I normally find that Jennifer Borenstein offers excellent college advice in her “College Corner” column in the Davis Enterprise. Unfortunately, however, her most recent column is misleading, both in its use of terms and in the elephant in the room that it leaves out.
First, do TAs teach college classes? Occasionally, but not in the way that Borenstein means.
To be (perhaps excessively) clear, a graduate student is a person who is pursuing a degree beyond the undergraduate (BA, BS) level. Once someone is a graduate student, they might be a teaching assistant, or TA. Or, they might be assigned to be a primary instructor for a class (sometimes with graduate student TAs!). Or, they might not teach at all. Thus, in the usual case, it doesn’t make sense to say that a TA is teaching a class. If a graduate student is hired as a primary instructor for a class, they are not a TA. They are the primary instructor.
It might seem like I am being a bit pedantic (and maybe I am), but the difference can matter. Sometimes, for example, a graduate student might be assigned as a TA for a class, but stand in for the professor for a class or two. This is fairly common and nothing to worry about. If, however, a graduate student is assigned as a TA for a course and is regularly doing the teaching for the professor of record, that could be a sign that something has gone wrong somewhere (two possibilities: the professor is ill, or the professor is shirking their duties).
So, the question that Borenstein really meant to ask is, “Does it matter if classes are taught by graduate students?” Here, I think Borenstein is right: it depends on the undergraduate student and the graduate student.
But to ask the question as though “graduate student” and “tenure-track professor” were only two alternatives leaves out the elephant in the room: the “part-time,” “temporary” lecturer. There are other categories who may teach classes, too: visiting instructor, postdoc.
Lecturers (also called “adjunct professors”) are typically woefully underpaid, sometimes even less than graduate students. They may be “part-time” in name only, sometimes working more hours than tenure-track faculty. And they might be “temporary” in name only, too, with some of them working at the same university (or universities) for many years. Aside from getting paid less than temporary faculty, they typically do not have the service or research requirements that tenure-track faculty do. At some schools, they can be fired at will, and they will never be considered for tenure.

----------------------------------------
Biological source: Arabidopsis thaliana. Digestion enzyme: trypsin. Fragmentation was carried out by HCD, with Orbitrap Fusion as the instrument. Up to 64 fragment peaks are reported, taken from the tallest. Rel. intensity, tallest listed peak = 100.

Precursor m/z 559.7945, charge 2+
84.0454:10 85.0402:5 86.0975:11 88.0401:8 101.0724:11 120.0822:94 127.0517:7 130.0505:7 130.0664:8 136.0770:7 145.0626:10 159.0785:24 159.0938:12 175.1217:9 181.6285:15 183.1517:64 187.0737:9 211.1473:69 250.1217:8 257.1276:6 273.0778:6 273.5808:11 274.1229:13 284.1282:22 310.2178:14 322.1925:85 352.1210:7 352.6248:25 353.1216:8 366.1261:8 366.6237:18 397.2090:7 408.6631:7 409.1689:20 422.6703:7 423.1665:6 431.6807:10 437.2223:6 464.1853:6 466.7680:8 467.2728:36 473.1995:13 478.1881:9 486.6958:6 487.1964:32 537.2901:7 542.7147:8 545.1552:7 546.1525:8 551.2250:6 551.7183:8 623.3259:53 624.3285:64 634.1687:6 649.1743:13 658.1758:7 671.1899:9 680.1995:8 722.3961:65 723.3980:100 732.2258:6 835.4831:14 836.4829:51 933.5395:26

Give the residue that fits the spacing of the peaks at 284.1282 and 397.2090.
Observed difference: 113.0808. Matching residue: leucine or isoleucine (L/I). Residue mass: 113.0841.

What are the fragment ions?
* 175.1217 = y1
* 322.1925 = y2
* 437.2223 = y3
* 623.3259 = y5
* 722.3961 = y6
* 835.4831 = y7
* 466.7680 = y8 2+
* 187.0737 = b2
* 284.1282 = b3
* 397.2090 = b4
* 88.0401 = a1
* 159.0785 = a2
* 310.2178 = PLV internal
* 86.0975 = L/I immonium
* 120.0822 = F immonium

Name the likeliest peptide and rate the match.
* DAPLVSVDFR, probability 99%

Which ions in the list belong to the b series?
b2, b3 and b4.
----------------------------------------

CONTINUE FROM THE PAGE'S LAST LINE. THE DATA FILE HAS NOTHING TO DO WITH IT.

So, yes, it is cheaper for universities to hire graduate students to teach than to have tenure-track faculty teach, but many universities also cut costs by hiring an increasingly large number of lecturers. As with graduate students, some lecturers are nonetheless outstanding teachers, in some cases more devoted to teaching than some tenure-track faculty, despite the fact that they are in precarious, underpaid positions.
Nonetheless, in addition to asking “what percentage of classes are taught by graduate students?” prospective applicants to a university should also ask “what percentage of classes are taught by lecturers?” Or, maybe the simplest question to ask (since, as I mentioned before, there are also visiting professors and postdocs), is “what percentage of classes are taught by tenure-track faculty?”
The reasons it might matter are that, typically, it is the tenure-track faculty who are doing research and developing the curriculum; typically, it is the tenure-track faculty who will be around for a while if a student is looking for a mentor or a research supervisor; and typically, a letter of recommendation from a tenure-track faculty member (even better: tenured) holds more weight than one from someone who is not on the tenure-track. But, as my wiggle words indicate, there are exceptions.
It’s also worth noting that it is tenured faculty who have “academic freedom” not only to have a say in the curriculum but also, in the ideal, the way the department and the university is run.